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About The Dalles daily chronicle. (The Dalles, Or.) 1890-1948 | View Entire Issue (Dec. 24, 1898)
Tfcs Dalles Daily Citfonicle.
WINTER ON THE CANAL.
How tlie Men Pasa Their Time
During' the Season.
A. Mode of Living That Has Bat F"ew
Attractions Whole Lives
Spent Aboard the Cheer
How do canal men spend the winter?
is a question many people are prompted
to' ask at this time wihen the snow is
beginning1 to fly and the boats are hur
rying" to their various destinations.
People are interested in canal boatmen'
and the. hardy lives they live because
they are out of the usual run and their
slow method of doing- business savors
of the past, for canal boats moved just
as rapidly many years ago as they do
now. Then the canal man is becoming-,
like the stage driver, scarcer each year,
and there is a tinge of the romantic
about his mode of living-. Im the sum
mer and during- the open, season the ro
mance is never seen, for it's all hard
work then, and even in its more restful
features canaling ds like other occupa
tions something of a grind.
As for the time of rest, a canal man.
the other morning related his ex
perience in that line. He was past 50
and ever since boj-hood had followed
the life of a canaler. In his younger
days he may hare, given promise of a
Carfield, as even last night his first
-question, was for some good reading for
his wife during the winter. He ex
plained that something entertaining
-would do, as his wife had so much leis
ure time during the long winter nights
while he and the boys were playing
"I'm making a heavy pull to get to
Troy before the water runs out, and I
guess I will make it all right," said he.
"Yes, I was stuck one time, but a bpat
man never gets stuck twice. It was 13
years ago. We had a week- to make
Troy and were taking- it easy when: we
were froze hard and fast at the Four
Mile grocery just below here. Those
were the days we had cold weather,. and
we didn't float again until the spring.
We hadn't a heavy cargo, so it .didn't
matter much. Yes, there's some, of
them ties up along the route, but, most
of them go to Troy or Buffalo or down:
to Xcw York. They stay there all win
ter, knocking about the harbor, the
boys going to dances and the old folks
staying- at home. Work during the
winter? Well, I never have, but some
of thc:m do, but for the .most part the
'you see, in the winter the cabin.of
n bc.-.t is the snuggest place on earth.
It's 13 by 14 feet, and you lives eat, and
sleep hi there. Down in the ditch the
wind don't catch you and the boat is
airtight with two feet cf dead air be
tween the sides ar.d the cabin to keep
out cold. It's made of match boards
inside and out and the reef is four
inches thick so that a little stove makes
the cabin warm.
"Me and my wife have been, on the
2an'.il since we were boys and girls and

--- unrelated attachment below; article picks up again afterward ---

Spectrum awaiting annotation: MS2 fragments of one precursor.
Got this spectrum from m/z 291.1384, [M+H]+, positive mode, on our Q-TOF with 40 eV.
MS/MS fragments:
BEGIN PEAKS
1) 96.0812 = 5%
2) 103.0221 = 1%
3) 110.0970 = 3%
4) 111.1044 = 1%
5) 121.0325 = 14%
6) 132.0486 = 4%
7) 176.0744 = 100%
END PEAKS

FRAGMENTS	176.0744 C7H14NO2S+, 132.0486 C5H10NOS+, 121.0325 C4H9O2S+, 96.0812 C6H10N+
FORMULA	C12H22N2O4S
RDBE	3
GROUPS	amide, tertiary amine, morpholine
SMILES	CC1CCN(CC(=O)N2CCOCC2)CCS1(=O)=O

I haven't seen any of the country ex
cept that to be se.en from the boat on
its way from Buffalo to New York for
30 years. We winter at Troy. As soon
as we get there we take our horses and
drive them to a place wncre with about
200 ethers they are collected by a farm
er end taken to winter quarters. There
are farmers all along- the. route that
winter horses. Ours go to Fort Ed
ward, about 23 miles north of Troy,
where they are turned loose in the
fields. Kirkland is our man's name,
and he winters from 300 to 330. There
are sheds and. hay and strawstacks in
the fiolds and the horses, eat hay all
winter and sleep on clean straw in-the
sheds at night. About March 1 they bd
gira to feed them grain, three quarts a
day, and keep it' up until the season
opens. That is, we pay 90 cents ahead
cve.ry week for that, but I don't know
as they get it, because I don't stay there
"Xow, young fellow, when j-ou ask
if a man can live and keep his family
all winter on what he makes in sum
mer, you must know that he can't now
adays if he goes to many dances or gets
many drunks. Wc manage to scrape
along on bacon and pancakes for break
fast, meat three times a week for din
ner, a chicken on Sunday now and then,
audi at supper we generally eat what's
left. I've never saved anything, but I
would 'have if the trade kept up as it
was 30 years ago. Why, in '78 I think
it was, I -hauled wheat from- Buffalo to
New Y'ork at 26 cents a bushel for
freight. That was a 'living, I tell you.
If the state instead of deepening the
ditch had built free, elevators at Buf
falo so we wouldn't have to pay the
railroads for the use of theirs it would
have done us some good, but there ain't
a living now as there used to be."
Utica (X. Y.) Press.
Experiment with n Sleeper.
Prof. Mosso, the Italian physiologist,
constructed a couch so arranged that
it could be accurately balanced in the
middle when the slightest change of
weight would make either end incline.
A man was laid upon it, balanced in a
horizontal position. As he went to
eleep his head rose and his feet sank.
As he awoke the opposite occurred,
proving that the blood left the head in
one condition and returned to it in the
other. Chicago Chronicle.
Errors They- Sometimes Make AH
During the recent book sale in this
city, says the Chicago Chronicle, there
were many, calls for Henryx Sienkie
wicz's "Quo Vadis." One girl appeared
with a card bearing this: "Qwadiz," by
"Stinkwitz." Another reader asked for
"Two Waders," by "Sinkers," while a